Guantánamo, why is it still open?


This video from the USA is called 60 Minutes: Obama Reiterates Promise To Close Guantanamo Bay, End Torture.

By Bianca Jagger, Founder and Chair, Bianca Jagger Human Rights Foundation:

January 11, 2011 09:00 AM

President Obama, Why Have You Forsaken Your Promise to Close Guantanamo?

Bianca Jagger asks why President Obama has forsaken his promise to restore ‘America’s moral stature in the world,’ on the ninth anniversary of the arrival at Guantánamo of the first prisoners and nearly two years after he pledged to close the prison camp within a year.

When President Obama was elected, he electrified people throughout the world, particularly the human rights community, by using his second day in office to issue executive orders to close the Guantánamo detention center and end torture and secret detention.

The order authorized: “The detention facilities at Guantánamo for individuals covered by this order shall be closed as soon as practicable, and no later than one year from the date of this order”.

During his campaign, in an interview on 60 Minutes in November 2008, he declared: “I have said repeatedly that I intend to close Guantánamo and I will follow through on that …This is part and parcel of an effort to regain America’s moral stature in the world.” After the wilderness years of the Bush presidency, this seemed like the Promised Land. Except, of course, it wasn’t.

What has followed has been an infinitely depressing departure from this promise and what it represented — that the USA would try to repair some of the damage of George Bush’s assault on the international rule of law, and human rights.

First there was the announcement in April 2009 that there were to be no prosecutions for those responsible for torture and secret detention despite declassified memoranda showing there had been a policy allowing the mistreatment of prisoners in CIA and US military custody, a policy approved at the highest governmental legal levels.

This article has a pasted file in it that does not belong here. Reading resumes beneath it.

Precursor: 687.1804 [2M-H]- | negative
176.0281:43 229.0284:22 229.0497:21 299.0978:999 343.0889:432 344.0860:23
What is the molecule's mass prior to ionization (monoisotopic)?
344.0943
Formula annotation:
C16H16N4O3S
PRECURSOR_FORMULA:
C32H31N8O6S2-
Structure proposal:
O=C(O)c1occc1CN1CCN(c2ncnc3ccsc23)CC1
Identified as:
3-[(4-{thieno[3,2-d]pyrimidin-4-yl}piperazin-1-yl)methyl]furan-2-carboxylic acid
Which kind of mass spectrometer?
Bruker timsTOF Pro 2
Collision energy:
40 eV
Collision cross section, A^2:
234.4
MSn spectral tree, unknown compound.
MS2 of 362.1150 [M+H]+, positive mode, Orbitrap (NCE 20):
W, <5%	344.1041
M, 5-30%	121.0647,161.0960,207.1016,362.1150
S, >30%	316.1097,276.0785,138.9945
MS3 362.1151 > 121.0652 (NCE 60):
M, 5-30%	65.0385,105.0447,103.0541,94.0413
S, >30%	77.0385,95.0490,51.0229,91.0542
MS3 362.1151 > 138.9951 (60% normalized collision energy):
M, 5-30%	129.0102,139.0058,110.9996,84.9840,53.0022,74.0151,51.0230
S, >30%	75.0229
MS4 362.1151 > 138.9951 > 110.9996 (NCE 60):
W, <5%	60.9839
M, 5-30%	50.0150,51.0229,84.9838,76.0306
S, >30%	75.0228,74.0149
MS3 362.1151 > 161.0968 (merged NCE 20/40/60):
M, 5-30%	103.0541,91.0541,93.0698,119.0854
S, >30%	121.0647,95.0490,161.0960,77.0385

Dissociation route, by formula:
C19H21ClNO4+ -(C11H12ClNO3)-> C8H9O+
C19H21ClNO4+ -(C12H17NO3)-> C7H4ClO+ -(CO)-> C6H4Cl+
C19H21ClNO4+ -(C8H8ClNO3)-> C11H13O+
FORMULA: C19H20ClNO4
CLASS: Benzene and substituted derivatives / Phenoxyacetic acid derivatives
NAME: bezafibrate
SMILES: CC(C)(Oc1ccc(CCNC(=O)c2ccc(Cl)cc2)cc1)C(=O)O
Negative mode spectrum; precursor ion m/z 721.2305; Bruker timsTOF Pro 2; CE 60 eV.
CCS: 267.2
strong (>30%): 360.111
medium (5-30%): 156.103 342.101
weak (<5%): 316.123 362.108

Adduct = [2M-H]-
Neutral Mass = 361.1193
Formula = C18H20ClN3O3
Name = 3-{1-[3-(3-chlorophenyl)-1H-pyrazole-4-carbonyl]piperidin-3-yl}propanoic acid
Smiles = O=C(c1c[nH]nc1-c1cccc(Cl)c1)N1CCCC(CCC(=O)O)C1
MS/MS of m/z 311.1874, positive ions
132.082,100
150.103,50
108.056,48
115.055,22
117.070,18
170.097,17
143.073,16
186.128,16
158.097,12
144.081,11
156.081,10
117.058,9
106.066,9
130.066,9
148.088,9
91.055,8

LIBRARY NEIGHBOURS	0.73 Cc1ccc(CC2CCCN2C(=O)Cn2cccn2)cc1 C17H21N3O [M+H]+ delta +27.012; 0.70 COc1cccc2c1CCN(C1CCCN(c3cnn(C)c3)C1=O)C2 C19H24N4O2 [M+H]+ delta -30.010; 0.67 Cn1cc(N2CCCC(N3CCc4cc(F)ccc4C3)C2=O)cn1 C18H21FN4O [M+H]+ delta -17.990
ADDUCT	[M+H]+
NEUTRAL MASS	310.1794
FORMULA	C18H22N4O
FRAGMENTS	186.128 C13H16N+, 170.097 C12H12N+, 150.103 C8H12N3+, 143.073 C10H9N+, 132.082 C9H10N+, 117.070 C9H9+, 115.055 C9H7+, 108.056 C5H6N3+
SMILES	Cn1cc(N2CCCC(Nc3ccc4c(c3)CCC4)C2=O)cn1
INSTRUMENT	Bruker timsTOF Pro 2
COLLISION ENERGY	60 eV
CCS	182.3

Then we had Obama’s troubling National Archive speech on 21 May 2009.

Rights Groups Mark Beginning of a Decade of Wrongful Detentions at Guantánamo and Demand Obama Close Island Prison with Justice: here.

Andy Worthington, Truthout: “Political prisoners? Surely, that can’t be right, can it? Surely, it’s only dictatorships in far-flung corners of the world who hold political prisoners, and not the United States of America? Sadly, no. As the ‘War on Terror’ prison established by President Bush begins its tenth year of operations, and as it begins to be forgotten that President Obama swept into office issuing an executive order promising to close the prison within a year, but failed spectacularly to do so, the bleak truth is that, for a majority of the 173 men held at Guantanamo, their chances of being released, or of receiving anything resembling justice, have receded to such an extent in the last two years that most face indefinite detention without charge or trial and may still be in Guantanamo a year from now, two years from now, or even five, ten or twenty years from now”: here.

Carol Rosenberg, McClatchy Newspapers: “Two years after the newly minted Obama administration moved to undo what had become one of the most controversial legacies of the George W. Bush presidency by ordering the closure of the prison camps at Guantanamo Bay, Cuba, a trove of State Department documents made public by the website WikiLeaks is providing new information about why that effort failed. Key among the factors, the cables suggest: Congress’ refusal to allow any of the captives to be brought to the United States”: here.

Around 200 rights activists rallied in front of the White House and blockaded the entrances to the US Department of Justice on Tuesday – the ninth anniversary of the opening of the Guantanamo Bay concentration camp: here.

Andy Worthington, War Is A Crime: “For several years now, one organization in the US government has persistently undermined attempts to have a grown-up debate about the perceived dangerousness of prisoners at Guantanamo, and the need to bear security concerns in mind whilst also trying to empty the prison and to bring to an end this particularly malign icon of the Bush administration’s ill-conceived response to the 9/11 attacks. That organization is the Pentagon, and its habit of issuing announcements regarding the alleged recidivism of prisoners released from Guantanamo – without documentation to back up its claims – has also exposed a startling lack of journalistic integrity in the mainstream media”: here.

Australia: Labor government makes out-of-court settlement with former Guantánamo prisoner over torture allegations: here.

9 thoughts on “Guantánamo, why is it still open?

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